As it turns out, ignorance of intelligible reality is really a sort of self-ignorance. The source of this ignorance, as Mortley shows, is embodied desire ( orexis). Such desire is, by definition, of the particular. The degree to which one is or is not alienated from this desire is a criterion of moral behavior. In fact, the search for the true self is Plotinus’ way of concretizing the Platonic imperative of ‘assimilation to the divine’ ( homoiōsis theōi, an emblem for all Platonists of Plato’s moral philosophy. I disagree with Mortley’s contention that the otherworldliness implicit in the renunciation of embodied desire sets Plotinus apart from Plato. Surely, Phaedo provides strong evidence not only of Plato’s disenchantment with embodiment, but also of his connecting desire and the forgetting of intelligible reality. Mortley’s evidence for Plotinus’ divergence from Plato is that whereas the Demiurge of Timaeus (37C) is delighted with his product, the image of the eternal paradigm, Plotinus interprets this to mean that he is delighted with the paradigm itself, not the sensible world. But the passage that he adduces (V 8  8) seems rather to suggest that what is delightful in the image is precisely its being a reflection of the paradigm. Understood thus, Plotinus is deviating hardly at all from what one might say is the whole point of the ‘higher mysteries’ of Symposium.
It is to this dialogue that Mortley turns next, rightly connecting the topic of erōs with that of self-discovery. The chapter contains a complex and subtle discussion of how Plotinus’ account of love differs from Plato’s. I cannot do full justice to it here. But Mortley returns to the theme of Plotinus’ divergence from Plato, claiming, among other things, that Plotinus’ systematization of Platonism gets in the way of his understanding of the dialogues. He argues that Plotinus’ metaphysics actually prevents him from embracing the Platonism found in Symposium. It is a sort of disguise for a ‘major innovation’. But the evidence of divergence is, once again, slight. What Plotinus labels as ‘an absence of procreation’ in Plotinus is taken as significantly different from the ‘birth in the presence of the beautiful’ in Symposium. This supposed difference does not acknowledge the Platonic provenance of the principle that all Platonists unswervingly embrace, namely, bonum est diffusivum sui. The fruitful issue of Symposium is a result of the desire for the Good just as it is for the Demiurge, who produces precisely because he is good, which just means that he eternally achieves the object of his desire.
The next three chapters, constituting almost a third of the entire work, are focused more narrowly on questions concerning the self and its relations to its ‘possessions’. The starting-point is, appropriately, Plato’s First Alcibiades, a dialogue of considerable importance for all later Platonists. The dialogue seems to argue that the person or self is that which possesses, among other things, a body. It would seem, then, to be a soul. But as Mortley rightly argues, Plotinus understands this as an oversimplification. We cannot simply be souls possessing bodies since we are also separated intellects. Moreover, in the former role, our discursive intellects are, as Plato’s partitioning of the soul indicates, related to our bodies other than the way that the subject of emotions and appetites is related to it. Mortley’s claim is that Plotinus effaces the simple distinction between self qua soul and body qua possession, expanding the ‘we’ to include everything from the disembodied intellect to the animate body. As he elegantly interprets Plotinus, who maintains that intellect is our ‘king’, we too are kings insofar as we identify with intellect. Once again, it turns out that we ascend to kingship when we eschew the idiosyncratic. The object of our desire is not really a possession but a self transformation in the light of the Good. If the true Socrates is an intellect eternally contemplating all that is intelligible, still there is a direct and unique link between this paradigm and the embodied particular man, making his ascent to kingship different from that of anyone else.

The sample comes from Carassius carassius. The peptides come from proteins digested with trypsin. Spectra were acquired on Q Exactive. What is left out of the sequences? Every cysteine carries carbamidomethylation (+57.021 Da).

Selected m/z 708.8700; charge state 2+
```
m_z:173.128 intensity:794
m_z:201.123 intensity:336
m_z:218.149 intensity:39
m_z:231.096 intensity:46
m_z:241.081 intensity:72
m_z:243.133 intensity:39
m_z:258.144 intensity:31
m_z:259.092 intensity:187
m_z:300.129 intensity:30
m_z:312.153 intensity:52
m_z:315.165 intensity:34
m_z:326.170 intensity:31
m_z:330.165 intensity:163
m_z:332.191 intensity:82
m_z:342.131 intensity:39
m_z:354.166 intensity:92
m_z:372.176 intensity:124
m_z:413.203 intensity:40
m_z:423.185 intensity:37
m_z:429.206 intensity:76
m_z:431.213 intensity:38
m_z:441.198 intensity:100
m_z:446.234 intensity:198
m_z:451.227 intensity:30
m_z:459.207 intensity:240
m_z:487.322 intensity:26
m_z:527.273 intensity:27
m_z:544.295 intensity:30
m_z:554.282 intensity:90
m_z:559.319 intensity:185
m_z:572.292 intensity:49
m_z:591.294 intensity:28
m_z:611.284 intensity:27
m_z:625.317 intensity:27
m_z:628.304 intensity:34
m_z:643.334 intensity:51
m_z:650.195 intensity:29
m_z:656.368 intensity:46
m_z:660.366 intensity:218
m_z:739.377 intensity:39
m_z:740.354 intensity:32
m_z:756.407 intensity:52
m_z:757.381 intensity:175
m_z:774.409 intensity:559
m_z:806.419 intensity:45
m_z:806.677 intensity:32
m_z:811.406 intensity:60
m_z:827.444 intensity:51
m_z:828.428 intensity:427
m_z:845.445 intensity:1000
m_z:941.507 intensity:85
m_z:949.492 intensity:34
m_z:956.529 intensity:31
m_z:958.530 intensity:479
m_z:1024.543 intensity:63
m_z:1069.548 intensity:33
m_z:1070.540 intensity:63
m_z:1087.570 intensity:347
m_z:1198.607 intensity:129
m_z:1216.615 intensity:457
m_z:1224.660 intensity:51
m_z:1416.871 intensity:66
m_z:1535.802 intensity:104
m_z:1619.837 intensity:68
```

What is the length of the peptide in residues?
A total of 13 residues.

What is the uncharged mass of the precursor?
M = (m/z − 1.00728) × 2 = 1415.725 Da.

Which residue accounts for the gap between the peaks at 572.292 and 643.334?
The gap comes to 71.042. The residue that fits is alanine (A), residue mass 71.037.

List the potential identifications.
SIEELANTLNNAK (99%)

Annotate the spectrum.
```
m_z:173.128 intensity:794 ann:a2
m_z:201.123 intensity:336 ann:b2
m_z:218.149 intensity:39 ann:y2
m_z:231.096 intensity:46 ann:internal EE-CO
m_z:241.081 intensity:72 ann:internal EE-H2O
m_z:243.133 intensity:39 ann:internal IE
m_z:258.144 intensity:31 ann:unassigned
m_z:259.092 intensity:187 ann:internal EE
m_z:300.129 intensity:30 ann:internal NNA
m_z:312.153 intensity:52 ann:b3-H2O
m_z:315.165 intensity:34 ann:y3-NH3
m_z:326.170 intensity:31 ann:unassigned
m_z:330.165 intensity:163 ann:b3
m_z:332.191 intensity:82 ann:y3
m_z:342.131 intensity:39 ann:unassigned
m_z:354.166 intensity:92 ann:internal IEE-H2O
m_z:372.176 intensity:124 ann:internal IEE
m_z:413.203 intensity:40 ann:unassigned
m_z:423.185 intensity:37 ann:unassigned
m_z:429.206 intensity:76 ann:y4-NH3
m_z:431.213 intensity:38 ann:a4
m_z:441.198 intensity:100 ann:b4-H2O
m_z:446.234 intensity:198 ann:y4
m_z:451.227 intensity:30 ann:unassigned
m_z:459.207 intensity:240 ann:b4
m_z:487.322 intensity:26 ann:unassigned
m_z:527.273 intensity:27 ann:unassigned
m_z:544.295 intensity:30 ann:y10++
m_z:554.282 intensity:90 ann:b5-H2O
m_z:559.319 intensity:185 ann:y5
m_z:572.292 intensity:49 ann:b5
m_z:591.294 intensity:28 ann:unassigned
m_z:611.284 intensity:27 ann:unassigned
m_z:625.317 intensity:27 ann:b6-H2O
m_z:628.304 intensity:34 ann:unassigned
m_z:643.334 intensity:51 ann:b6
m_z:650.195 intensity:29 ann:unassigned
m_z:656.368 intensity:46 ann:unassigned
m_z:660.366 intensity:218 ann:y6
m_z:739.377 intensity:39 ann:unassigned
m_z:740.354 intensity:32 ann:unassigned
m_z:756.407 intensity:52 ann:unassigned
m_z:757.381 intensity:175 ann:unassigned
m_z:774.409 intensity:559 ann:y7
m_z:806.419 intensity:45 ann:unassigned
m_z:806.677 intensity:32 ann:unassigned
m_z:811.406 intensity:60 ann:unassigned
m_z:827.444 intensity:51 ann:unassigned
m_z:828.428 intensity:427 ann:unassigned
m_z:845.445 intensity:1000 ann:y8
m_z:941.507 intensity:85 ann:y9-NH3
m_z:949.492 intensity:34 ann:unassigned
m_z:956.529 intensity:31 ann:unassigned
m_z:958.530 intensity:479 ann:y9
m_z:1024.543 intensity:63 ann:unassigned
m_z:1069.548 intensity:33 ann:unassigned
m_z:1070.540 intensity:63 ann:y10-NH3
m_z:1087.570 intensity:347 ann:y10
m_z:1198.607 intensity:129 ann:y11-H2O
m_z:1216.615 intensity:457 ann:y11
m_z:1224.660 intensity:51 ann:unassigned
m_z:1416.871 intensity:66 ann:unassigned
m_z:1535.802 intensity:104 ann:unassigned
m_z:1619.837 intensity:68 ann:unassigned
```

The status of the unique particular embodied individual is the underlying subject of the remainder of the book, which is devoted to beauty and imagery. Mortley reflections here are full of insights into Plotinus’ ideas about beauty and his metaphysical claims about the line of descent and ascent between the intellect (and ultimately, the Good) and the particular embodied self. The experience of all beauty, but especially the beauty of the form of another, is in principle an access point for ascent. On this basis, it seems reasonable enough —though Mortley does not go this far— that even apparent beauty, which Plato says most people are satisfied with, can serve as well as the real thing. Plotinus recognizes a hierarchy of beauty, wherein the human is superior to the non-human and the living is superior to the artificial. Although everything in the sensible world is an image of the intelligible, we who are really intellects can grasp the Good more surely via the beauty of images of intellect than by any other.
There are many sharp insights in this book that I have no space to mention, including some very brief remarks on the influence of Plotinus’ metaphysics of beauty and the iconography of the Orthodox Churches. This is not a book for those who are new to Plotinus, I think. Too much background is assumed for that. Works of O’Daly and Remes would be better starting-points for the investigation of Plotinus on the self. Nevertheless, it is a book to be recommended warmly.